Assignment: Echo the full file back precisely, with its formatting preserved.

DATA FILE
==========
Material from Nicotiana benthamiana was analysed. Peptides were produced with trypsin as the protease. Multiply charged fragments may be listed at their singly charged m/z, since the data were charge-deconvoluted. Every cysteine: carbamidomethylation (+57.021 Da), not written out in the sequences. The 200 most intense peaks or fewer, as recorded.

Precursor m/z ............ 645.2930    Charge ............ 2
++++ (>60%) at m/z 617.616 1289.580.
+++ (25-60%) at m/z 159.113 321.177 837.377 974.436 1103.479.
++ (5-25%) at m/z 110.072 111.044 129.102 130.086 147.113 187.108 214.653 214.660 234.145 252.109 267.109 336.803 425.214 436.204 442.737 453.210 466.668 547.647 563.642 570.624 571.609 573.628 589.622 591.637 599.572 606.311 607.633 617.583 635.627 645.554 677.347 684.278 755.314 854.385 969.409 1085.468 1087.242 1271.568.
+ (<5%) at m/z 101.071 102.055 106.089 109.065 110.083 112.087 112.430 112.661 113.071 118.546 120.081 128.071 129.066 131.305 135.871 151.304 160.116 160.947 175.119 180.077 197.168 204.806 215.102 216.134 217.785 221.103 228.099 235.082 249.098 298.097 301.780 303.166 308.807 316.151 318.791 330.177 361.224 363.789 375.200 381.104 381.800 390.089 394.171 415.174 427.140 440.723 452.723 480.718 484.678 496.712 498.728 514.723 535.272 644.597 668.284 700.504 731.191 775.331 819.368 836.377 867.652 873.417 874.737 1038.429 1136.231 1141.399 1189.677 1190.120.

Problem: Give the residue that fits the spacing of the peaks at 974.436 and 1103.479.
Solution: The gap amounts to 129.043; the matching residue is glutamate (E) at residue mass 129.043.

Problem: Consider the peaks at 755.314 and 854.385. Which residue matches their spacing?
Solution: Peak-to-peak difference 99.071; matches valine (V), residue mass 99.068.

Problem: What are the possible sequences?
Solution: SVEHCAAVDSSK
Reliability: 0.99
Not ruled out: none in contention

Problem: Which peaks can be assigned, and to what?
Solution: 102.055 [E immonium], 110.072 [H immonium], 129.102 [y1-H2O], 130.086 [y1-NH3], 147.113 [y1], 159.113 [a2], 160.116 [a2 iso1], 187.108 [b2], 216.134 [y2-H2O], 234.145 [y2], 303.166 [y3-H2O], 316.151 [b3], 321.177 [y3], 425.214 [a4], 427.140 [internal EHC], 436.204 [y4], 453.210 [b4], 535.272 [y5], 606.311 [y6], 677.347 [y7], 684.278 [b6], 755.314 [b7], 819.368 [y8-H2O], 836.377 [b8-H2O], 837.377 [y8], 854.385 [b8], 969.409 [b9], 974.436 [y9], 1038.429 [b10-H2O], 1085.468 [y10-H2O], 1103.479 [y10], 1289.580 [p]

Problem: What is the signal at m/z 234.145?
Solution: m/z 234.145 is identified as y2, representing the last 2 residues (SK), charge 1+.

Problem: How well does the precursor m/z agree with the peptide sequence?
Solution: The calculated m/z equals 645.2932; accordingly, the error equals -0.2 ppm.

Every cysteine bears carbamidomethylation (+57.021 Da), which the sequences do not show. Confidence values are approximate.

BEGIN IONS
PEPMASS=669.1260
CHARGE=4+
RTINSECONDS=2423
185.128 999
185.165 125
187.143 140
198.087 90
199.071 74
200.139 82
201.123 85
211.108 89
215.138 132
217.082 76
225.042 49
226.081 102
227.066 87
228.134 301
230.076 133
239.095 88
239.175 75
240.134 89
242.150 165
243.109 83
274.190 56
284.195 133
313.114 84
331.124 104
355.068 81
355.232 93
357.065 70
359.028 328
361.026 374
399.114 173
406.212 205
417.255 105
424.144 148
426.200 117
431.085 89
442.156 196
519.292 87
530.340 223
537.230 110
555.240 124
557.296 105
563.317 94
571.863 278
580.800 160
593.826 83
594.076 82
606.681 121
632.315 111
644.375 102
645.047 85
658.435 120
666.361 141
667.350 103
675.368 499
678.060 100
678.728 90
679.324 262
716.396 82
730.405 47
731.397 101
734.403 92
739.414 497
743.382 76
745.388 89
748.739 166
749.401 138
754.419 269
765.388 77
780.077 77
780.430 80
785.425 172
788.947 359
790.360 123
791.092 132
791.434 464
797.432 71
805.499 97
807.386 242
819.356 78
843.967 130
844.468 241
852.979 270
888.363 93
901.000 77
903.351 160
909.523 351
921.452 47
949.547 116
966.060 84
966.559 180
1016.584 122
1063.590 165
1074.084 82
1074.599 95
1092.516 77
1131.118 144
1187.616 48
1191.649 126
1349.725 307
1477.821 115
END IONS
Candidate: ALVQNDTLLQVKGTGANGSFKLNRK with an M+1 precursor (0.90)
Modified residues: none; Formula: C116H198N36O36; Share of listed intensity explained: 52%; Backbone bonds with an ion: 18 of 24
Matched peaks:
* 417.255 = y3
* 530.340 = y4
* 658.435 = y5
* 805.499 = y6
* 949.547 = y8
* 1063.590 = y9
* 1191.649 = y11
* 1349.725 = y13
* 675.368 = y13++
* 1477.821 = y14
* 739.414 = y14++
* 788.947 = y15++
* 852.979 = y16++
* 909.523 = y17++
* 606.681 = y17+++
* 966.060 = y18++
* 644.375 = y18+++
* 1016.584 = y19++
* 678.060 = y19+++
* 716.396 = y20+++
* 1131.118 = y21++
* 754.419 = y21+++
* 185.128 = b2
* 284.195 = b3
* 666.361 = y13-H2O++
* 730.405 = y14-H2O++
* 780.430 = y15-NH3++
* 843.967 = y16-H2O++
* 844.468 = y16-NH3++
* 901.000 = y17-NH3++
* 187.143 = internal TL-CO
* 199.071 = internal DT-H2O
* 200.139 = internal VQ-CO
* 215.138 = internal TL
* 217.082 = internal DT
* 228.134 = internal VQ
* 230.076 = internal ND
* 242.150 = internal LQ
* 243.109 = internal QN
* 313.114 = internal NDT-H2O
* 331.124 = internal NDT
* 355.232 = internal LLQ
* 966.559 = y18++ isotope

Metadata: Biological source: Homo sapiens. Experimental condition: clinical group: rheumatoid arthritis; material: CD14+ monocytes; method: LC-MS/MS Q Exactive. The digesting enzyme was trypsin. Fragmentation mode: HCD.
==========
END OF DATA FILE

Material from Nicotiana benthamiana was analysed. Peptides were produced with trypsin as the protease. Multiply charged fragments may be listed at their singly charged m/z, since the data were charge-deconvoluted. Every cysteine: carbamidomethylation (+57.021 Da), not written out in the sequences. The 200 most intense peaks or fewer, as recorded.

Precursor m/z ............ 645.2930    Charge ............ 2
++++ (>60%) at m/z 617.616 1289.580.
+++ (25-60%) at m/z 159.113 321.177 837.377 974.436 1103.479.
++ (5-25%) at m/z 110.072 111.044 129.102 130.086 147.113 187.108 214.653 214.660 234.145 252.109 267.109 336.803 425.214 436.204 442.737 453.210 466.668 547.647 563.642 570.624 571.609 573.628 589.622 591.637 599.572 606.311 607.633 617.583 635.627 645.554 677.347 684.278 755.314 854.385 969.409 1085.468 1087.242 1271.568.
+ (<5%) at m/z 101.071 102.055 106.089 109.065 110.083 112.087 112.430 112.661 113.071 118.546 120.081 128.071 129.066 131.305 135.871 151.304 160.116 160.947 175.119 180.077 197.168 204.806 215.102 216.134 217.785 221.103 228.099 235.082 249.098 298.097 301.780 303.166 308.807 316.151 318.791 330.177 361.224 363.789 375.200 381.104 381.800 390.089 394.171 415.174 427.140 440.723 452.723 480.718 484.678 496.712 498.728 514.723 535.272 644.597 668.284 700.504 731.191 775.331 819.368 836.377 867.652 873.417 874.737 1038.429 1136.231 1141.399 1189.677 1190.120.

Problem: Give the residue that fits the spacing of the peaks at 974.436 and 1103.479.
Solution: The gap amounts to 129.043; the matching residue is glutamate (E) at residue mass 129.043.

Problem: Consider the peaks at 755.314 and 854.385. Which residue matches their spacing?
Solution: Peak-to-peak difference 99.071; matches valine (V), residue mass 99.068.

Problem: What are the possible sequences?
Solution: SVEHCAAVDSSK
Reliability: 0.99
Not ruled out: none in contention

Problem: Which peaks can be assigned, and to what?
Solution: 102.055 [E immonium], 110.072 [H immonium], 129.102 [y1-H2O], 130.086 [y1-NH3], 147.113 [y1], 159.113 [a2], 160.116 [a2 iso1], 187.108 [b2], 216.134 [y2-H2O], 234.145 [y2], 303.166 [y3-H2O], 316.151 [b3], 321.177 [y3], 425.214 [a4], 427.140 [internal EHC], 436.204 [y4], 453.210 [b4], 535.272 [y5], 606.311 [y6], 677.347 [y7], 684.278 [b6], 755.314 [b7], 819.368 [y8-H2O], 836.377 [b8-H2O], 837.377 [y8], 854.385 [b8], 969.409 [b9], 974.436 [y9], 1038.429 [b10-H2O], 1085.468 [y10-H2O], 1103.479 [y10], 1289.580 [p]

Problem: What is the signal at m/z 234.145?
Solution: m/z 234.145 is identified as y2, representing the last 2 residues (SK), charge 1+.

Problem: How well does the precursor m/z agree with the peptide sequence?
Solution: The calculated m/z equals 645.2932; accordingly, the error equals -0.2 ppm.

Every cysteine bears carbamidomethylation (+57.021 Da), which the sequences do not show. Confidence values are approximate.

BEGIN IONS
PEPMASS=669.1260
CHARGE=4+
RTINSECONDS=2423
185.128 999
185.165 125
187.143 140
198.087 90
199.071 74
200.139 82
201.123 85
211.108 89
215.138 132
217.082 76
225.042 49
226.081 102
227.066 87
228.134 301
230.076 133
239.095 88
239.175 75
240.134 89
242.150 165
243.109 83
274.190 56
284.195 133
313.114 84
331.124 104
355.068 81
355.232 93
357.065 70
359.028 328
361.026 374
399.114 173
406.212 205
417.255 105
424.144 148
426.200 117
431.085 89
442.156 196
519.292 87
530.340 223
537.230 110
555.240 124
557.296 105
563.317 94
571.863 278
580.800 160
593.826 83
594.076 82
606.681 121
632.315 111
644.375 102
645.047 85
658.435 120
666.361 141
667.350 103
675.368 499
678.060 100
678.728 90
679.324 262
716.396 82
730.405 47
731.397 101
734.403 92
739.414 497
743.382 76
745.388 89
748.739 166
749.401 138
754.419 269
765.388 77
780.077 77
780.430 80
785.425 172
788.947 359
790.360 123
791.092 132
791.434 464
797.432 71
805.499 97
807.386 242
819.356 78
843.967 130
844.468 241
852.979 270
888.363 93
901.000 77
903.351 160
909.523 351
921.452 47
949.547 116
966.060 84
966.559 180
1016.584 122
1063.590 165
1074.084 82
1074.599 95
1092.516 77
1131.118 144
1187.616 48
1191.649 126
1349.725 307
1477.821 115
END IONS
Candidate: ALVQNDTLLQVKGTGANGSFKLNRK with an M+1 precursor (0.90)
Modified residues: none; Formula: C116H198N36O36; Share of listed intensity explained: 52%; Backbone bonds with an ion: 18 of 24
Matched peaks:
* 417.255 = y3
* 530.340 = y4
* 658.435 = y5
* 805.499 = y6
* 949.547 = y8
* 1063.590 = y9
* 1191.649 = y11
* 1349.725 = y13
* 675.368 = y13++
* 1477.821 = y14
* 739.414 = y14++
* 788.947 = y15++
* 852.979 = y16++
* 909.523 = y17++
* 606.681 = y17+++
* 966.060 = y18++
* 644.375 = y18+++
* 1016.584 = y19++
* 678.060 = y19+++
* 716.396 = y20+++
* 1131.118 = y21++
* 754.419 = y21+++
* 185.128 = b2
* 284.195 = b3
* 666.361 = y13-H2O++
* 730.405 = y14-H2O++
* 780.430 = y15-NH3++
* 843.967 = y16-H2O++
* 844.468 = y16-NH3++
* 901.000 = y17-NH3++
* 187.143 = internal TL-CO
* 199.071 = internal DT-H2O
* 200.139 = internal VQ-CO
* 215.138 = internal TL
* 217.082 = internal DT
* 228.134 = internal VQ
* 230.076 = internal ND
* 242.150 = internal LQ
* 243.109 = internal QN
* 313.114 = internal NDT-H2O
* 331.124 = internal NDT
* 355.232 = internal LLQ
* 966.559 = y18++ isotope

Metadata: Biological source: Homo sapiens. Experimental condition: clinical group: rheumatoid arthritis; material: CD14+ monocytes; method: LC-MS/MS Q Exactive. The digesting enzyme was trypsin. Fragmentation mode: HCD.